Updated at 5:47 p.m.

City Councilor Andrea Campbell announced her candidacy for mayor Thursday morning, emphasizing her roots as a Boston native and sharing a personal story to illustrate the inequities and racism she said she seeks to address.

Another councilor, Michelle Wu, has also announced her bid. Mayor Marty Walsh has not declared whether he will seek a third term in the election next year.

“The inequities in access to housing that is affordable, good jobs, health care, parks and green space, streets that are clean and neighborhoods that feel safe are far too familiar. I know the pride and pain of being from the city of Boston,” Campbell declared in front of Roxbury’s Grant Manor apartments, a public housing complex where she lived during early childhood.

“But I also know what is possible in Boston, because by the grace of God and the opportunities this city afforded me, I stand here today as a girl who grew up in public housing in Roxbury and the South End with a family torn apart by incarceration and loss who could be elected the first Black woman to serve as the president of the Boston City Council, and today, launch a campaign to be the first Black mayor and first woman mayor of the city of Boston,” Campbell said to cheers from a handful of socially-distanced staff and supporters behind her.

Campbell, 38, said she lived there in Roxbury through her mother’s death until her father was released from incarceration when she was 8 years old.

From then on, she rose through Boston schools — Blackstone Elementary, Harvard-Kent Elementary, Bradley Elementary, James P. Timilty Middle, and Boston Latin — to go on to Princeton and UCLA Law School before returning to begin her legal career working education cases for EdLaw Project, a Roxbury nonprofit.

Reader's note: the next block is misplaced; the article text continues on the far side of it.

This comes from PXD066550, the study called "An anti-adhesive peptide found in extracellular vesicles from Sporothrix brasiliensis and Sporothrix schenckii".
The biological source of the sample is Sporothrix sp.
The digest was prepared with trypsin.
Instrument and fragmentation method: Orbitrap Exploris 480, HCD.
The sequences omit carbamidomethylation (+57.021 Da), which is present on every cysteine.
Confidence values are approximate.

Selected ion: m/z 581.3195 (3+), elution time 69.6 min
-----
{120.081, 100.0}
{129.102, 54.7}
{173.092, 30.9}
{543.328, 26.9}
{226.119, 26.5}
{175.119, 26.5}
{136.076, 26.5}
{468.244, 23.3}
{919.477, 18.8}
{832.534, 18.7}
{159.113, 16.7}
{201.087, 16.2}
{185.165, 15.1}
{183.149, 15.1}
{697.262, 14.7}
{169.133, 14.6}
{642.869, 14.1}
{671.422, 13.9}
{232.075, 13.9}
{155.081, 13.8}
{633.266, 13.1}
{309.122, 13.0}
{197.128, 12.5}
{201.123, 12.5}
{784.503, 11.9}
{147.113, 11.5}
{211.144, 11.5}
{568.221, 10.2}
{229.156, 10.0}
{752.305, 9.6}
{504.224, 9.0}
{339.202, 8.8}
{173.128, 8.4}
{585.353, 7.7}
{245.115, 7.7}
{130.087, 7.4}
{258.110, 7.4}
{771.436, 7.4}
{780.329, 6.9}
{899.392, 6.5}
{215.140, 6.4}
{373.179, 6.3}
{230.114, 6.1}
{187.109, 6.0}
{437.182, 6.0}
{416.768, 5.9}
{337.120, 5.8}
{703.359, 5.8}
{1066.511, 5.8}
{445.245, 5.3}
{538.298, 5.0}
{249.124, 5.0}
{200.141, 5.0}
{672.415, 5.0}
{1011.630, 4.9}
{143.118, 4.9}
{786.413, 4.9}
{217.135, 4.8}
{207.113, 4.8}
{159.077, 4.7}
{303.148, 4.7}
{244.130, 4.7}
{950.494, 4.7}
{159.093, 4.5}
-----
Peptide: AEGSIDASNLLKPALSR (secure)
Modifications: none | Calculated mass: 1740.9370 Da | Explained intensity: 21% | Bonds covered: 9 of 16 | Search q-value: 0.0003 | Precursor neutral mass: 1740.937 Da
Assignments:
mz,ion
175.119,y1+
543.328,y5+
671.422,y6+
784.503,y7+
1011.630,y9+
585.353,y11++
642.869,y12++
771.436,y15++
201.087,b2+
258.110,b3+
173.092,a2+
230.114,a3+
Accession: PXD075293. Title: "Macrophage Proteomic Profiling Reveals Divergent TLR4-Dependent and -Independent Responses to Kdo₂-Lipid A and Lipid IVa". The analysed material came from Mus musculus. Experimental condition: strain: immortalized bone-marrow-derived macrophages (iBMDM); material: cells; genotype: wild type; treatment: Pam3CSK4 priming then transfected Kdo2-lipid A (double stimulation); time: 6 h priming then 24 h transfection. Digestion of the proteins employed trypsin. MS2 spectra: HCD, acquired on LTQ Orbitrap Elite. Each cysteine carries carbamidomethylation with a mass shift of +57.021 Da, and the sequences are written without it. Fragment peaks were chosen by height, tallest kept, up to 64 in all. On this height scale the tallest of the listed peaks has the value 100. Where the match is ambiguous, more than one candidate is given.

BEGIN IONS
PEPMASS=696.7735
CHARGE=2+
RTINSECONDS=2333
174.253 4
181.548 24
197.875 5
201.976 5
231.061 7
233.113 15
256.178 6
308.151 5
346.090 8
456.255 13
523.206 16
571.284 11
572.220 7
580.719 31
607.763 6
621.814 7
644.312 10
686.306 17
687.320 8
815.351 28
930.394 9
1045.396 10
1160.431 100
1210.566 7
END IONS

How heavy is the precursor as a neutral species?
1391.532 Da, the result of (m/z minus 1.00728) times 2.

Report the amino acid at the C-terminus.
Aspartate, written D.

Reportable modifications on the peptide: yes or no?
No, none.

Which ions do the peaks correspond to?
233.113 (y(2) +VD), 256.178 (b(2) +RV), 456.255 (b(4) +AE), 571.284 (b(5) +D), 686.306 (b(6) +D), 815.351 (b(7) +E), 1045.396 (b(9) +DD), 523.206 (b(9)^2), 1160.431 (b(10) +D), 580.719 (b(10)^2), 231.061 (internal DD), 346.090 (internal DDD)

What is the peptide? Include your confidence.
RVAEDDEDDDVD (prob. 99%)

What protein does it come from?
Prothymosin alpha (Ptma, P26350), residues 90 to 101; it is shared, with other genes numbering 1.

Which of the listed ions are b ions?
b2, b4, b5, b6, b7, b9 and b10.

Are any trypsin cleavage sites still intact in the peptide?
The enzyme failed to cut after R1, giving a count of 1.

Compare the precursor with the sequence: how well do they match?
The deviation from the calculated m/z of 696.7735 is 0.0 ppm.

But Campbell said even though she is an example of what the city is capable of, she is “not naïve to the fact that many young people do not have the same access and the same opportunities” she was afforded.

Campbell added that the city is facing a “crucial moment” brought on by the inequalities laid bare through the COVID-19 pandemic’s disparate impact on communities of color and the nation’s recent focus on policing in those communities.

“We can and must confront our own history of exclusion, segregation, marginalization, if we are to transform systems so that they truly serve all of our residents equitably. To [do] that, we need new leadership," she said.

Campbell, who joined the Council in 2016 after unseating long-time incumbent Charles Yancey, represents parts of Dorchester, Mattapan, Jamaica Plain and Roslindale.

In 2018, she became the Council’s president for a term.

An independent voice, her tenure has been punctuated by disagreement, and more recently, public criticism of Walsh on issues like his most recent budget proposal — which she referred to as a “business as usual” spending plan.

A day before Walsh unveiled the new police reform task force to examine certain aspects of Boston Police operations, Campbell called on the mayor to examine the department’s use of force policies and implement other reforms, like establishing a civilian review board and significantly reducing the overtime budget to reinvest the funds towards public health, poverty mitigation and violence prevention — a point she addressed when taking questions from reporters after her press conference.